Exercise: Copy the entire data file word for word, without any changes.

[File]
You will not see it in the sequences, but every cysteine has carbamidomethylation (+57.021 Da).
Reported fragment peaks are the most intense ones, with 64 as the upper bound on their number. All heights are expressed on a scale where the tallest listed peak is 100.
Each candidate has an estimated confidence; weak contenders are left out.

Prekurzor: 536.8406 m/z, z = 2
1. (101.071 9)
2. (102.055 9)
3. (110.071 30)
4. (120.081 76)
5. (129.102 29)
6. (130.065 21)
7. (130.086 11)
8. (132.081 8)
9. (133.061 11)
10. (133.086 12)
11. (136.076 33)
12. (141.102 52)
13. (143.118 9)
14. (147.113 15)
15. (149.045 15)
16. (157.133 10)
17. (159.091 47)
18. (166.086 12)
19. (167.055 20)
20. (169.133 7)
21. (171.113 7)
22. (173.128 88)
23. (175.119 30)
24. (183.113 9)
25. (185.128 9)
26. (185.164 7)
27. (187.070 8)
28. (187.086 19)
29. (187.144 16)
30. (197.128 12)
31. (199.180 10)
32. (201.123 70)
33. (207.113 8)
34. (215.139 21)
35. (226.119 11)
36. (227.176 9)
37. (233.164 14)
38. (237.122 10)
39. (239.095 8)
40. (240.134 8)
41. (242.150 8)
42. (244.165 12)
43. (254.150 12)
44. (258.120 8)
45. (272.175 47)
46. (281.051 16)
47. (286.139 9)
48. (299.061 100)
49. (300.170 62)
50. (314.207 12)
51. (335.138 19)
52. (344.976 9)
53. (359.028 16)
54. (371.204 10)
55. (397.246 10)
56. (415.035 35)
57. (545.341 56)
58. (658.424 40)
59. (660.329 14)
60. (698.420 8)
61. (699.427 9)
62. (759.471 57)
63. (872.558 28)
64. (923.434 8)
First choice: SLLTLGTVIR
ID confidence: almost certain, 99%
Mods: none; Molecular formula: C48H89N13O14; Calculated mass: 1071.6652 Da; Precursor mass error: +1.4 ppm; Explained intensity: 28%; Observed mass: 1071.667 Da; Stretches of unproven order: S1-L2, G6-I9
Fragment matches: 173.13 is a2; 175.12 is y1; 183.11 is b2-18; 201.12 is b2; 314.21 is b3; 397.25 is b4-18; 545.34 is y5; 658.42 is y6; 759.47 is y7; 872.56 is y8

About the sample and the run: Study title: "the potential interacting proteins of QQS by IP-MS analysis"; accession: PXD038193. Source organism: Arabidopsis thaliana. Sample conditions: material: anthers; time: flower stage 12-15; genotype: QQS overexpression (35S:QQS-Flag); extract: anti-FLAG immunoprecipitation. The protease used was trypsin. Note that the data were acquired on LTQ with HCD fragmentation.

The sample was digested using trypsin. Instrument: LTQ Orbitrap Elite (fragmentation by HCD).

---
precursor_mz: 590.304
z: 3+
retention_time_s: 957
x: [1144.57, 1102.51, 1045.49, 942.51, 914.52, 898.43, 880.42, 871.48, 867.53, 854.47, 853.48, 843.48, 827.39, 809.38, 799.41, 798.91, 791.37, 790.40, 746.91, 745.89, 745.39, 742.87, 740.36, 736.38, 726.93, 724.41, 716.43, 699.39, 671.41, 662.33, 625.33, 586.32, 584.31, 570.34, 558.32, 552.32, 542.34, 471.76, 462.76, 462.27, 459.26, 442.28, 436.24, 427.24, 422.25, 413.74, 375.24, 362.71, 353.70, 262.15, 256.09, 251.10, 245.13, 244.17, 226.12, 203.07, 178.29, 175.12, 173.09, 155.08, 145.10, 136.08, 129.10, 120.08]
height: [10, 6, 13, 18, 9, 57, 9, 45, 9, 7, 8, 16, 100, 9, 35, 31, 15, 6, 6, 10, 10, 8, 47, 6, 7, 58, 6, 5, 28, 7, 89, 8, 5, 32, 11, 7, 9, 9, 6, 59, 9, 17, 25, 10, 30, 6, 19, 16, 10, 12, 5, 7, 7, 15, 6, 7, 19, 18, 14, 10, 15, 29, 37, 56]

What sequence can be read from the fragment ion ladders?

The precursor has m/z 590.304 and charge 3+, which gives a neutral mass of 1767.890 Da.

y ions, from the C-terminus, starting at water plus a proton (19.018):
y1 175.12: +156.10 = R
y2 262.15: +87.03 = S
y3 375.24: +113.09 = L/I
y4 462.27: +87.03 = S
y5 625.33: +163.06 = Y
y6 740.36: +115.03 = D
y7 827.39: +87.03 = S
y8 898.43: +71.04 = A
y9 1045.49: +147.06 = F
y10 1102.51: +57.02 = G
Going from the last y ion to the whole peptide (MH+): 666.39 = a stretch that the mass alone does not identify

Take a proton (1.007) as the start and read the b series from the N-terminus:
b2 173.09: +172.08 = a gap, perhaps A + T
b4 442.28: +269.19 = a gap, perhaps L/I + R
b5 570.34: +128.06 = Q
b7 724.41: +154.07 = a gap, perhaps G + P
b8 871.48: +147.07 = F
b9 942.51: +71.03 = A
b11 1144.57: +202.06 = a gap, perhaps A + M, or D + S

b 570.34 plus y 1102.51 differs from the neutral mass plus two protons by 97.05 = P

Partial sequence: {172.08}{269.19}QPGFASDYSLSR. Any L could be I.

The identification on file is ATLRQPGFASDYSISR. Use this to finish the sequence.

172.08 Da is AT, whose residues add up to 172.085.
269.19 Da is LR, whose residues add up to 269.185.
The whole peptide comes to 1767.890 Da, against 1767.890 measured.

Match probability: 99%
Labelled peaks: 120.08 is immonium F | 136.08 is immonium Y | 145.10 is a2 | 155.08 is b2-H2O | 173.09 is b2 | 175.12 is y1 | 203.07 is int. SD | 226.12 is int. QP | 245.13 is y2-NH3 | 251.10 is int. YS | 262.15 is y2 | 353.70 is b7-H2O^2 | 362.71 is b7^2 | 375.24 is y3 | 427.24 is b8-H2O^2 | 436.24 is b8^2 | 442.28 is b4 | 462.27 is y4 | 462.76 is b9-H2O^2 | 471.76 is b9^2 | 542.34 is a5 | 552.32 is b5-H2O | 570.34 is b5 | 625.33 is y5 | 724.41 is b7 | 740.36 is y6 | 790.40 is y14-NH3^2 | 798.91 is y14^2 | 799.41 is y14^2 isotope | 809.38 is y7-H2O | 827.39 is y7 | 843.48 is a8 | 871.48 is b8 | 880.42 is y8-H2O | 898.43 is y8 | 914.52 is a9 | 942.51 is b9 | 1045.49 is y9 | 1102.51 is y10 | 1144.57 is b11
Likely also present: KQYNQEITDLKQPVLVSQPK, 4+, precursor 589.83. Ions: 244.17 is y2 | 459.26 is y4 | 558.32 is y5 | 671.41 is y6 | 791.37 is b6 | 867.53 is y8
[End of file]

You will not see it in the sequences, but every cysteine has carbamidomethylation (+57.021 Da).
Reported fragment peaks are the most intense ones, with 64 as the upper bound on their number. All heights are expressed on a scale where the tallest listed peak is 100.
Each candidate has an estimated confidence; weak contenders are left out.

Prekurzor: 536.8406 m/z, z = 2
1. (101.071 9)
2. (102.055 9)
3. (110.071 30)
4. (120.081 76)
5. (129.102 29)
6. (130.065 21)
7. (130.086 11)
8. (132.081 8)
9. (133.061 11)
10. (133.086 12)
11. (136.076 33)
12. (141.102 52)
13. (143.118 9)
14. (147.113 15)
15. (149.045 15)
16. (157.133 10)
17. (159.091 47)
18. (166.086 12)
19. (167.055 20)
20. (169.133 7)
21. (171.113 7)
22. (173.128 88)
23. (175.119 30)
24. (183.113 9)
25. (185.128 9)
26. (185.164 7)
27. (187.070 8)
28. (187.086 19)
29. (187.144 16)
30. (197.128 12)
31. (199.180 10)
32. (201.123 70)
33. (207.113 8)
34. (215.139 21)
35. (226.119 11)
36. (227.176 9)
37. (233.164 14)
38. (237.122 10)
39. (239.095 8)
40. (240.134 8)
41. (242.150 8)
42. (244.165 12)
43. (254.150 12)
44. (258.120 8)
45. (272.175 47)
46. (281.051 16)
47. (286.139 9)
48. (299.061 100)
49. (300.170 62)
50. (314.207 12)
51. (335.138 19)
52. (344.976 9)
53. (359.028 16)
54. (371.204 10)
55. (397.246 10)
56. (415.035 35)
57. (545.341 56)
58. (658.424 40)
59. (660.329 14)
60. (698.420 8)
61. (699.427 9)
62. (759.471 57)
63. (872.558 28)
64. (923.434 8)
First choice: SLLTLGTVIR
ID confidence: almost certain, 99%
Mods: none; Molecular formula: C48H89N13O14; Calculated mass: 1071.6652 Da; Precursor mass error: +1.4 ppm; Explained intensity: 28%; Observed mass: 1071.667 Da; Stretches of unproven order: S1-L2, G6-I9
Fragment matches: 173.13 is a2; 175.12 is y1; 183.11 is b2-18; 201.12 is b2; 314.21 is b3; 397.25 is b4-18; 545.34 is y5; 658.42 is y6; 759.47 is y7; 872.56 is y8

About the sample and the run: Study title: "the potential interacting proteins of QQS by IP-MS analysis"; accession: PXD038193. Source organism: Arabidopsis thaliana. Sample conditions: material: anthers; time: flower stage 12-15; genotype: QQS overexpression (35S:QQS-Flag); extract: anti-FLAG immunoprecipitation. The protease used was trypsin. Note that the data were acquired on LTQ with HCD fragmentation.

The sample was digested using trypsin. Instrument: LTQ Orbitrap Elite (fragmentation by HCD).

---
precursor_mz: 590.304
z: 3+
retention_time_s: 957
x: [1144.57, 1102.51, 1045.49, 942.51, 914.52, 898.43, 880.42, 871.48, 867.53, 854.47, 853.48, 843.48, 827.39, 809.38, 799.41, 798.91, 791.37, 790.40, 746.91, 745.89, 745.39, 742.87, 740.36, 736.38, 726.93, 724.41, 716.43, 699.39, 671.41, 662.33, 625.33, 586.32, 584.31, 570.34, 558.32, 552.32, 542.34, 471.76, 462.76, 462.27, 459.26, 442.28, 436.24, 427.24, 422.25, 413.74, 375.24, 362.71, 353.70, 262.15, 256.09, 251.10, 245.13, 244.17, 226.12, 203.07, 178.29, 175.12, 173.09, 155.08, 145.10, 136.08, 129.10, 120.08]
height: [10, 6, 13, 18, 9, 57, 9, 45, 9, 7, 8, 16, 100, 9, 35, 31, 15, 6, 6, 10, 10, 8, 47, 6, 7, 58, 6, 5, 28, 7, 89, 8, 5, 32, 11, 7, 9, 9, 6, 59, 9, 17, 25, 10, 30, 6, 19, 16, 10, 12, 5, 7, 7, 15, 6, 7, 19, 18, 14, 10, 15, 29, 37, 56]

What sequence can be read from the fragment ion ladders?

The precursor has m/z 590.304 and charge 3+, which gives a neutral mass of 1767.890 Da.

y ions, from the C-terminus, starting at water plus a proton (19.018):
y1 175.12: +156.10 = R
y2 262.15: +87.03 = S
y3 375.24: +113.09 = L/I
y4 462.27: +87.03 = S
y5 625.33: +163.06 = Y
y6 740.36: +115.03 = D
y7 827.39: +87.03 = S
y8 898.43: +71.04 = A
y9 1045.49: +147.06 = F
y10 1102.51: +57.02 = G
Going from the last y ion to the whole peptide (MH+): 666.39 = a stretch that the mass alone does not identify

Take a proton (1.007) as the start and read the b series from the N-terminus:
b2 173.09: +172.08 = a gap, perhaps A + T
b4 442.28: +269.19 = a gap, perhaps L/I + R
b5 570.34: +128.06 = Q
b7 724.41: +154.07 = a gap, perhaps G + P
b8 871.48: +147.07 = F
b9 942.51: +71.03 = A
b11 1144.57: +202.06 = a gap, perhaps A + M, or D + S

b 570.34 plus y 1102.51 differs from the neutral mass plus two protons by 97.05 = P

Partial sequence: {172.08}{269.19}QPGFASDYSLSR. Any L could be I.

The identification on file is ATLRQPGFASDYSISR. Use this to finish the sequence.

172.08 Da is AT, whose residues add up to 172.085.
269.19 Da is LR, whose residues add up to 269.185.
The whole peptide comes to 1767.890 Da, against 1767.890 measured.

Match probability: 99%
Labelled peaks: 120.08 is immonium F | 136.08 is immonium Y | 145.10 is a2 | 155.08 is b2-H2O | 173.09 is b2 | 175.12 is y1 | 203.07 is int. SD | 226.12 is int. QP | 245.13 is y2-NH3 | 251.10 is int. YS | 262.15 is y2 | 353.70 is b7-H2O^2 | 362.71 is b7^2 | 375.24 is y3 | 427.24 is b8-H2O^2 | 436.24 is b8^2 | 442.28 is b4 | 462.27 is y4 | 462.76 is b9-H2O^2 | 471.76 is b9^2 | 542.34 is a5 | 552.32 is b5-H2O | 570.34 is b5 | 625.33 is y5 | 724.41 is b7 | 740.36 is y6 | 790.40 is y14-NH3^2 | 798.91 is y14^2 | 799.41 is y14^2 isotope | 809.38 is y7-H2O | 827.39 is y7 | 843.48 is a8 | 871.48 is b8 | 880.42 is y8-H2O | 898.43 is y8 | 914.52 is a9 | 942.51 is b9 | 1045.49 is y9 | 1102.51 is y10 | 1144.57 is b11
Likely also present: KQYNQEITDLKQPVLVSQPK, 4+, precursor 589.83. Ions: 244.17 is y2 | 459.26 is y4 | 558.32 is y5 | 671.41 is y6 | 791.37 is b6 | 867.53 is y8